# Flipping Coins

Here's an interview question.

Suppose you have a biased coin. Assume that the coin comes up tails 1/3 of the time, and heads 2/3 of the time. Question: how can you use this biased coin to simulate a fair coin?

I'll walk you through my thought process, and then give the 'right' answer (I don't know if there *is* a best answer).

First, let's formalize the problem (because for some reason I have trouble wrapping my head around some problems unless I first over-formalize them). Let \(X\) be a Bernoulli random variable taking the values 0 (for heads) and 1 (for tails). Since we have a biased coin, \(P(X = 0) = 1/3\) and \(P(X = 1) = 1 - P(X = 0) = 2/3.\) Our goal is to *do something* with \(X\) that gives us a random variable \(U\) such that \(P(U = 0) = P(U = 1) = 1/2.\)

My first thought was to apply the cumulative distribution function to \(X\). This method works for continuous random variables. Let \(X\) be a continuous random variable with cumulative distribution function \(F_{X}(x)\). Then the new variable \(U = F_{X}(X)\) (that is, the random variable you get by applying the CDF of \(X\) to itself) is uniform on \([0, 1]\). (I'll leave the proof of this to the reader. Basically, consider \(P(U \leq u)\), substitute for \(U\), and then notice some nice things about \(F_{X}(x)\) in the continuous case.) But as I said, this applies to **continuous** random variables.

The next most obvious approach is to flip the coin more than once. If we assume independence between flips, then for two flips \(P(X_{1} = x_{1}, X_{2} = x_{2}) = P(X_{1} = x_{1}) P(X_{2} = x_{2})\). We can spell out the associated joint probability mass function, but you'll basically see that the sequences and their associated probability mass are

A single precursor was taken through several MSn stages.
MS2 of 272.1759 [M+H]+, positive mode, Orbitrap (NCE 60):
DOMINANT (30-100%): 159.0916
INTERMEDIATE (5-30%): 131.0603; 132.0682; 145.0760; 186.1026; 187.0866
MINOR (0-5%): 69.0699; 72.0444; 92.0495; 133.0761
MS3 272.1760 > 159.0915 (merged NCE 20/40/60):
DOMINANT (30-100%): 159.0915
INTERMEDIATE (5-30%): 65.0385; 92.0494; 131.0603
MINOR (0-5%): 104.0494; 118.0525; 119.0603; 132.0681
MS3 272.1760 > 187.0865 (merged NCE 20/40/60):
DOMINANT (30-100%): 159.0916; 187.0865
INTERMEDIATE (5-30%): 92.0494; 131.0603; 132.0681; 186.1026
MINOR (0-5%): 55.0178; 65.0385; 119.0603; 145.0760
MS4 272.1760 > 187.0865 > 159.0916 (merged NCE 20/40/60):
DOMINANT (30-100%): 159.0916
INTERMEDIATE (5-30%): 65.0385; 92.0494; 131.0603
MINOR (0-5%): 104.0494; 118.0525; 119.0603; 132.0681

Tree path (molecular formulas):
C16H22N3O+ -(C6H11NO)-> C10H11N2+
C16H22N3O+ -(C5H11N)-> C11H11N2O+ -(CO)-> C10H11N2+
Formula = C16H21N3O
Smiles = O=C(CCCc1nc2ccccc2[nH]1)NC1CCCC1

00 -- 1/9

01 -- 2/9

10 -- 2/9

11 -- 4/9

(Important note: the sum of all of these is 1.)

At this point, an 'obvious' (though it didn't **immediately** jump out at me) solution to our problem presents itself. Notice that the probabilities of getting a 01 and a 10 are the same. The leap we then have to make is to *throw out* some tosses. If we just ignore the 00 and 11 tosses (pretend they don't happen, if you'd like), then we can call 01 heads and 10 tails, and we have ourselves a fair coin.

Of course, we have to flip our biased coin more frequently to generate a sequence of 0s and 1s we could generate with an unbiased coin: we have to flip twice to get an outcome, and then we throw out 5/9 of those outcomes! Which leaves me wondering if a more efficient method exists.

One nice property of this method (beyond the fact that it solves the interview question and hopefully gets us the job^{1}) is that it will work for any biased coin. In fact, this method is important enough that it has been named the von Neumann extractor: given any uncorrelated (no need for independence) sequence of 0s and 1s generated by a (stationary) stochastic process, this method will produce a fair coin flip.

Good on von Neumann.

Aside: I think I'll start collecting these sorts of questions on this blog. Presumably someone else has had this idea before me. (A quick google search reveals yes, they have.) But it can't hurt for another person to do it.

It's worth noting that this question did not come from an interview

*I*did. I've only done one interview in my life. In it, I expounded on the virtues of multidimensional Newton's method, and learned that I should know how to talk intelligently about pointers and binary trees. (This was during my last semester of undergrad, and my only computer science course at that point had used Java, which was conspicuously pointer free!)↩